My name is Philip Kirkbride. I’m a college graduate from Ontario studying at AU. I’ve always wanted to do an exchange program or study abroad but never found the right time to do so. This is the story of how Athabasca University has allowed me to create my own study abroad program. In the last issue Matt and I arrived in Young, the Cherry Capital of Australia.
We rose from our tents bright and early. Side of the road rest-stops and free camping grounds are plentiful in Australia, and the other great thing is that you can find other travellers at most of them. Unlike most of the travellers in Young, we had a lead on a job. But it wasn’t much of a lead. Matt had worked on an orchard in Young four years previous. While the orchard owners had no idea we’d flown across the world to work there, we hoped a friendly conversation could get us in.
Not wanting to tell other travellers about our lead we packed up quickly and went for breakfast. We found a gas station which also served sit down breakfasts not far from camp. The G20 meetings were happening one state up in Brisbane. So the talk of the country, across all the radio and television stations, was the world leaders flying in. As we ate we watched American President Obama give a speech at Brisbane University. An Australian patron getting gas made a rude comment about the president and Americans in general?we got the feeling he thought we were American.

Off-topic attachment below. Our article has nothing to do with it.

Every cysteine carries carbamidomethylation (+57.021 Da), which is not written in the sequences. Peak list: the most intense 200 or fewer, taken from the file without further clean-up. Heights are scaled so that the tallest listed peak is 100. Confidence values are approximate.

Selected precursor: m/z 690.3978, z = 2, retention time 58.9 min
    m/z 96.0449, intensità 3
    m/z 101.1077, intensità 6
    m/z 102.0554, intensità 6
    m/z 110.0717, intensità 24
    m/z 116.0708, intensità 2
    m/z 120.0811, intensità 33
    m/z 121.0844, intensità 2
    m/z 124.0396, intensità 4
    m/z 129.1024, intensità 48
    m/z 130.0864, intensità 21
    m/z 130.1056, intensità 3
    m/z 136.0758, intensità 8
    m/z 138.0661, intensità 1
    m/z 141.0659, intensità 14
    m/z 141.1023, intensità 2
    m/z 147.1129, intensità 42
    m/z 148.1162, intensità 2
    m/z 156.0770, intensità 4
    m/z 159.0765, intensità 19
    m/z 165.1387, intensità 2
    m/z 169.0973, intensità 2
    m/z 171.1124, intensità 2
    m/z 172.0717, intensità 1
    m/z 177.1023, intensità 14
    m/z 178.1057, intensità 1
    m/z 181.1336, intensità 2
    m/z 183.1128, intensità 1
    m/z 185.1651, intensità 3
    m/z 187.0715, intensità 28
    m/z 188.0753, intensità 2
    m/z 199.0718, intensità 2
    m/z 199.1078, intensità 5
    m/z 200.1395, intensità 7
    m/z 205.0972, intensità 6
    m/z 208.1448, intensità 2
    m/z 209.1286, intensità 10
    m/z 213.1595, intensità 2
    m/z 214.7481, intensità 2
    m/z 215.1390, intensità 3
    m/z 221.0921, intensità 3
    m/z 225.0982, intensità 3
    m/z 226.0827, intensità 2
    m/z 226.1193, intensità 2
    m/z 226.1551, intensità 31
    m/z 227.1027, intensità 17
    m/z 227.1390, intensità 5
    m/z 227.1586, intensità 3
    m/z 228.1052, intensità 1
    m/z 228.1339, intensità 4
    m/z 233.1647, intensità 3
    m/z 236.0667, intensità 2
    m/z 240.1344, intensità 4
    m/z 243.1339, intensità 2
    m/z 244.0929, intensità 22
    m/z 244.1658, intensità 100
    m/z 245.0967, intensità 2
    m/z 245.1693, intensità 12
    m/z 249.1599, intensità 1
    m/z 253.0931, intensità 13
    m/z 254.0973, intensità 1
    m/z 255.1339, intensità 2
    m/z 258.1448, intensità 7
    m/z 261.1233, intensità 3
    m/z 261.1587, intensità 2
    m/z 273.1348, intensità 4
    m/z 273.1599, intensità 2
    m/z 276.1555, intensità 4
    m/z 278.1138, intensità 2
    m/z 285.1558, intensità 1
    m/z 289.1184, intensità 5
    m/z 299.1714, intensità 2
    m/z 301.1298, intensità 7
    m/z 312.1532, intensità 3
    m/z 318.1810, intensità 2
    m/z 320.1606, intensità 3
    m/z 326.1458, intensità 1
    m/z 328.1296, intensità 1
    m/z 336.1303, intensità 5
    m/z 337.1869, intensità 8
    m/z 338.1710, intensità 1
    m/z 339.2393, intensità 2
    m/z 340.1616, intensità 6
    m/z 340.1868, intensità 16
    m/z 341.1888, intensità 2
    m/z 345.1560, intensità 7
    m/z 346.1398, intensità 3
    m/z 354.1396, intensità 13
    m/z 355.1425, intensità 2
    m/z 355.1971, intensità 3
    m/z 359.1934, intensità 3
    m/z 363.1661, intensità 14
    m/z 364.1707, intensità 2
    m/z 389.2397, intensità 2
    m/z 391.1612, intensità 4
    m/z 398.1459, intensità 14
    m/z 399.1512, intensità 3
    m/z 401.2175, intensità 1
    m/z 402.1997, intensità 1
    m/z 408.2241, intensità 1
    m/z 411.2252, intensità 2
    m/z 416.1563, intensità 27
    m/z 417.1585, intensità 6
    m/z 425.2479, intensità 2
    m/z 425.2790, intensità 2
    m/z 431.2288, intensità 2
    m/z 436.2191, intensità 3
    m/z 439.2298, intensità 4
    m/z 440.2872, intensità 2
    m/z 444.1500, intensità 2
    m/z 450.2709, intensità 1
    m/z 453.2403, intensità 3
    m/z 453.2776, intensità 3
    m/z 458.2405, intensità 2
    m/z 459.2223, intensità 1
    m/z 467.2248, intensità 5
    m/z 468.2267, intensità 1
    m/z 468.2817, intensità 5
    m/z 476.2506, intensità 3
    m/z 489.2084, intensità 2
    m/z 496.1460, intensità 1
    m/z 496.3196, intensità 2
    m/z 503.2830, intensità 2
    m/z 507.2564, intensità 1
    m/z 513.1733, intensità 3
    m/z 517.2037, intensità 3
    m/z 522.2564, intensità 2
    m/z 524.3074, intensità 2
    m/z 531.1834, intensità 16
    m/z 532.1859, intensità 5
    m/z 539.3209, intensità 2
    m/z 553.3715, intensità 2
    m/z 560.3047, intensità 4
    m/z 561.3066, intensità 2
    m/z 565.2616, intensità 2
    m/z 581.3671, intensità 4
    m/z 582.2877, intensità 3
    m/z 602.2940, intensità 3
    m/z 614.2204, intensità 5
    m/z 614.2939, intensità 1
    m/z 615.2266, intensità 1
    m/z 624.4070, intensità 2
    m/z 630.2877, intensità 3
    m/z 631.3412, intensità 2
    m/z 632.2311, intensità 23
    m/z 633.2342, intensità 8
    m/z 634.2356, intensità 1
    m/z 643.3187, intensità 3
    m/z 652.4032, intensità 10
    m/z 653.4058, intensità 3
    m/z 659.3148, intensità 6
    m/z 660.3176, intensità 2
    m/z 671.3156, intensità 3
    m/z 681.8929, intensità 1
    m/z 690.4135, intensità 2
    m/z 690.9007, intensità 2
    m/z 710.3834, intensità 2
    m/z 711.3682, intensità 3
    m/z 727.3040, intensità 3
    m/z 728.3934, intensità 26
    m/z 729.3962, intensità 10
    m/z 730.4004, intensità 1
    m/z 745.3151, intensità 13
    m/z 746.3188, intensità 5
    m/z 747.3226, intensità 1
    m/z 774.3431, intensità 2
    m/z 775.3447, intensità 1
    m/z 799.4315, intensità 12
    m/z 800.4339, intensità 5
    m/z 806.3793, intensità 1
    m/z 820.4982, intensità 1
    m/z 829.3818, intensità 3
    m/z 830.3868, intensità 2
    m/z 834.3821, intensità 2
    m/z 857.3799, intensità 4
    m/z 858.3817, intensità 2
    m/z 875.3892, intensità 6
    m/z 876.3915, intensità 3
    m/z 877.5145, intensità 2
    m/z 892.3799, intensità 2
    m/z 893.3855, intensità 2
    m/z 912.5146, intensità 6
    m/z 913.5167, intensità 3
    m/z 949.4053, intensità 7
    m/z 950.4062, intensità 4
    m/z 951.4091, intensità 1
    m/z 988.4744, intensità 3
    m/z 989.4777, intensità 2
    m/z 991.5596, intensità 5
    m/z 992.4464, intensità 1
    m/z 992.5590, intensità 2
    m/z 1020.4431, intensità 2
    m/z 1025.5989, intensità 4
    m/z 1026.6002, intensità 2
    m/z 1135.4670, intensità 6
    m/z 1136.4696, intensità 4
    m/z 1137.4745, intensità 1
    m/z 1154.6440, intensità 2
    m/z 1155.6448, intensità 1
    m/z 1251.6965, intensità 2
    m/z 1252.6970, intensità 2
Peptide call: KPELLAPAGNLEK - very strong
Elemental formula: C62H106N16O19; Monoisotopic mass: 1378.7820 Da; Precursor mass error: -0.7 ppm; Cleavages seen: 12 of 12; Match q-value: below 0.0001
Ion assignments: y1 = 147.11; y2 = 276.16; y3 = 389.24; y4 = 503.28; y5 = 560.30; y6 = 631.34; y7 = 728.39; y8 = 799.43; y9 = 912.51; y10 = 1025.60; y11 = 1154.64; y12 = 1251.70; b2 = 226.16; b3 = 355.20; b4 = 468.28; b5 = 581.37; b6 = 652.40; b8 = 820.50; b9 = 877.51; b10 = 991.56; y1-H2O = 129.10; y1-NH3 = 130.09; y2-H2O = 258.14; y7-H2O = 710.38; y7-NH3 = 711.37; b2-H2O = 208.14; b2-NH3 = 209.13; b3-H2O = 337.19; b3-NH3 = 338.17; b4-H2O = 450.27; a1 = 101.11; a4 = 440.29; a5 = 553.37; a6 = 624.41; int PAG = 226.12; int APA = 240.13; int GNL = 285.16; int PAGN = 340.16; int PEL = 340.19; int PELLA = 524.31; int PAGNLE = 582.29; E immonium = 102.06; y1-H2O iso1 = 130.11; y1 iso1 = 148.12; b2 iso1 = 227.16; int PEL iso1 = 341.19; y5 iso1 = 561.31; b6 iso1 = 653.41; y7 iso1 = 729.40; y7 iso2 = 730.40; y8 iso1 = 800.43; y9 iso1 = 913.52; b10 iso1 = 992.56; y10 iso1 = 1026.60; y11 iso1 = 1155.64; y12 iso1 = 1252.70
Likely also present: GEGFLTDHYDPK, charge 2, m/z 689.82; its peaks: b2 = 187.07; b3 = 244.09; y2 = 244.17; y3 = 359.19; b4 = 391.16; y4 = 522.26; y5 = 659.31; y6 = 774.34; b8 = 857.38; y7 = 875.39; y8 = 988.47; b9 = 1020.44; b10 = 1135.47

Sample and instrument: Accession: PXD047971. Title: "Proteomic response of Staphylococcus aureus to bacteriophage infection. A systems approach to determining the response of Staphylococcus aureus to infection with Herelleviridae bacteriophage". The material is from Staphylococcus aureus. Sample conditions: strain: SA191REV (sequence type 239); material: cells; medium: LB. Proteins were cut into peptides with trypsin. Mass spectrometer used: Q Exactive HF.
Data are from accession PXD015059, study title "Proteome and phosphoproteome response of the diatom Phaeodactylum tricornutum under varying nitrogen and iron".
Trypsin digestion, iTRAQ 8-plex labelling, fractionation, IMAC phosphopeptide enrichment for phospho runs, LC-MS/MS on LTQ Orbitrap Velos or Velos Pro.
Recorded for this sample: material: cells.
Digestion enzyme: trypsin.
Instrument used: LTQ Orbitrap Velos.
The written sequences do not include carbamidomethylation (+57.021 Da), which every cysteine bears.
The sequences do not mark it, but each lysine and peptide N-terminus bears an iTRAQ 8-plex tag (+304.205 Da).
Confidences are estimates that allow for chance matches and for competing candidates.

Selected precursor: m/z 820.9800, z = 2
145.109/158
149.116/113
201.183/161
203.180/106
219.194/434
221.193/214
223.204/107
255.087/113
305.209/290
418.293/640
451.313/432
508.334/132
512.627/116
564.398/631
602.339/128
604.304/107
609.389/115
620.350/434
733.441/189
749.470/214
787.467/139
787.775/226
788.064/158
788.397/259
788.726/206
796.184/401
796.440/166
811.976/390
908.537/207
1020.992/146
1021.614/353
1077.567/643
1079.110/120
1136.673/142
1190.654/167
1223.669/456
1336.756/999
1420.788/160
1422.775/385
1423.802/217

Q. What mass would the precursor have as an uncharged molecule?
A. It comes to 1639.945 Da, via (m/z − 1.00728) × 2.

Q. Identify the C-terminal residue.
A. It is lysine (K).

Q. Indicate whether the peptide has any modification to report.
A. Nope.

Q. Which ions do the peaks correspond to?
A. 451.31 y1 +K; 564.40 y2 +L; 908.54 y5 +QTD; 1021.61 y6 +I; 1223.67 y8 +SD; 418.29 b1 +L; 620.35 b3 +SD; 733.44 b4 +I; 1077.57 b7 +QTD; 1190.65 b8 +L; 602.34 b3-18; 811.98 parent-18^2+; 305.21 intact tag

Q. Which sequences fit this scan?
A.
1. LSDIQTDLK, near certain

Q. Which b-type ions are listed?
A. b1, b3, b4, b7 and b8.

After breakfast it wasn’t a far drive to the storefront of the cherry farm Matt had worked at. A young girl was working the storefront but she gave us directions to a new farm that had been purchased. The farm, mysteriously named ?Cherry X?, was hidden down several back roads, but when we arrived we knew it was the right place. A large sorting and shipping facility was the centre of the operation, and beside that you had several small cabins and a large area for camping with several travellers living there.
We walked into the facility and, as luck would have it, ran right into Matt’s old boss Wendy. She laughed at our story of travelling so far to reach the farm. Sure enough she gave us both a job as cherry pickers. We’d be living in the camping area at the price of $10 a day. While it seemed weird to pay to camp while we worked, we would have access to hot showers and a kitchen.
We drove the station wagon into the campsite and set up camp. I introduced myself to several of our neighbours most of whom were from France. I said a few phrases I’d picked up in Quebec which my new French friends found amusing. As we settled into our new living space a great feeling kicked in. We’d made it. From the other side of the world to the exact farm we’d intended, we’d made it.